A small colony of the black coral Bathypathes at 2,004 meters depth on Retriever Seamount. The black coral polyps are so small, and the tissue on the skeleton so thin, that the tentacles appear to arise directly from the branches. In this group of black corals, the polyps are stretched out along the branch so that instead of a ring of six tentacles surrounding the mouth, the tentacles arise in pairs, with the central pair flanking a raised cone that bears the mouth.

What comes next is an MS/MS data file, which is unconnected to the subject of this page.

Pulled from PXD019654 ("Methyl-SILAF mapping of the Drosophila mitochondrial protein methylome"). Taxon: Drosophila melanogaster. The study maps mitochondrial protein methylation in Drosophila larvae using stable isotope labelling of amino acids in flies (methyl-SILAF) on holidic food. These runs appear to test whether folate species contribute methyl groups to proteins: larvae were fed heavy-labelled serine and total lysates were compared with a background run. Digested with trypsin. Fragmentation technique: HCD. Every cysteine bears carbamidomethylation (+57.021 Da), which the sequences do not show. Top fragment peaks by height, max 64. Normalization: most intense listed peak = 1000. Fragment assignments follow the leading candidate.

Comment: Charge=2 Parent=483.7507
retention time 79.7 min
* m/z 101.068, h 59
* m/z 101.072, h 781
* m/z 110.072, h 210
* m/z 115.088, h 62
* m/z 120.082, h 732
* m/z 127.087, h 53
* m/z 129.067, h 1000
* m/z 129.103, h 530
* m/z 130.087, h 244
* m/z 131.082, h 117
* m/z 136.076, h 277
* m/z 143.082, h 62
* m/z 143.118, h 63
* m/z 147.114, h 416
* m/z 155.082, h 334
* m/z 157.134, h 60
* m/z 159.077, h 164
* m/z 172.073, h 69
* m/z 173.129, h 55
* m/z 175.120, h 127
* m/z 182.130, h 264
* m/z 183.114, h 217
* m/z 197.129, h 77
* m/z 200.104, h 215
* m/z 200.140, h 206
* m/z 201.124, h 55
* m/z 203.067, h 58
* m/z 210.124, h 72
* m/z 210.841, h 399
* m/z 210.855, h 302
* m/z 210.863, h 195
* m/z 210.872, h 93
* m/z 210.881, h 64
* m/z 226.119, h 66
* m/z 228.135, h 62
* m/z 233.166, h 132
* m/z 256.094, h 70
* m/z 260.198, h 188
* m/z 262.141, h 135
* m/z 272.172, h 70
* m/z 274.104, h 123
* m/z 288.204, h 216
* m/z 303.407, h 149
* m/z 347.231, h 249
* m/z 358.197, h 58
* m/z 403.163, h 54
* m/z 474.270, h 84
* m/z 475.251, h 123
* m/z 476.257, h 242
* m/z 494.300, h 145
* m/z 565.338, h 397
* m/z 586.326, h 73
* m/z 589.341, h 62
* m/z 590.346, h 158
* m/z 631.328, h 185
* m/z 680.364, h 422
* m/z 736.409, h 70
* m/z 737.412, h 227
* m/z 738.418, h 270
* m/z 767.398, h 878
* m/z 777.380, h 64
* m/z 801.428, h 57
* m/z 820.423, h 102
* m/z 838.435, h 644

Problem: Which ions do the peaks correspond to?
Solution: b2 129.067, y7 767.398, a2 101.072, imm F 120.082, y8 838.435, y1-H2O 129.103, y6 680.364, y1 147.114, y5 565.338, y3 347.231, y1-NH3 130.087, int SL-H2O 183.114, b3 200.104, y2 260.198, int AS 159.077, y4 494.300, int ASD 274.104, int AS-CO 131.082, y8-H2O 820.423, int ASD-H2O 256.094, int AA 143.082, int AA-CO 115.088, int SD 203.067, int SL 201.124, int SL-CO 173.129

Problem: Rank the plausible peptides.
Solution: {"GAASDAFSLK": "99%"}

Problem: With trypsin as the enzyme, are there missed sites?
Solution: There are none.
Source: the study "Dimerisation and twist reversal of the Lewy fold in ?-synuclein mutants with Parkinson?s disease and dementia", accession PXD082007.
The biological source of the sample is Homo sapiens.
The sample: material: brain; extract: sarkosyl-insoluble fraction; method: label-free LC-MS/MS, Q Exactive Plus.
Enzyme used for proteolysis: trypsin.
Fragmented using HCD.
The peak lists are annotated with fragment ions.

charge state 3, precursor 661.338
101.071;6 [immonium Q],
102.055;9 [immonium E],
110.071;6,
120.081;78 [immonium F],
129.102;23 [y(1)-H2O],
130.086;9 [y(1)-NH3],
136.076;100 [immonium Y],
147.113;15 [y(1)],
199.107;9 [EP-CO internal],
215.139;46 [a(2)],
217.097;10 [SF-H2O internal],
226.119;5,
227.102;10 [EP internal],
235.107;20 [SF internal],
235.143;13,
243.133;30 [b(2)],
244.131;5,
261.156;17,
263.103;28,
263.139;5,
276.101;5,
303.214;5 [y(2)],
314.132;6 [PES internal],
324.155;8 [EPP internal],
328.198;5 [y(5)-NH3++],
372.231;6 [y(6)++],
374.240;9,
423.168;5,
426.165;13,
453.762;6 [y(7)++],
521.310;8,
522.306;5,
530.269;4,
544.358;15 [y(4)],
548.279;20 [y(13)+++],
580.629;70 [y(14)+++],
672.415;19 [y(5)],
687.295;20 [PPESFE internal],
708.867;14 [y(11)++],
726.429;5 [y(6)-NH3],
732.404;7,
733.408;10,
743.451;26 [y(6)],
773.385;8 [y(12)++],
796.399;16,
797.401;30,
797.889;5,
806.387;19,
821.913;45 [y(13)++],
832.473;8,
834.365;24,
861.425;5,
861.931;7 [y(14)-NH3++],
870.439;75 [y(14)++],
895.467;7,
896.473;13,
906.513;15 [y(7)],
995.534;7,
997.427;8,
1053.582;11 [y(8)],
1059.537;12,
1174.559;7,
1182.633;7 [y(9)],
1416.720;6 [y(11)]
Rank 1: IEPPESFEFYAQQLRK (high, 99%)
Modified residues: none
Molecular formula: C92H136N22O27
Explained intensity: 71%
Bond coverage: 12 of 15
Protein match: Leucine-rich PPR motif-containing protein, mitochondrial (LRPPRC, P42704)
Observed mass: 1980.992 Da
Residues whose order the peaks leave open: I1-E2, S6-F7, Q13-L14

A small colony of the black coral Bathypathes at 2,004 meters depth on Retriever Seamount. The black coral polyps are so small, and the tissue on the skeleton so thin, that the tentacles appear to arise directly from the branches. In this group of black corals, the polyps are stretched out along the branch so that instead of a ring of six tentacles surrounding the mouth, the tentacles arise in pairs, with the central pair flanking a raised cone that bears the mouth. Image courtesy of NOAA Okeanos Explorer Program, Our Deepwater Backyard: Exploring Atlantic Canyons and Seamounts.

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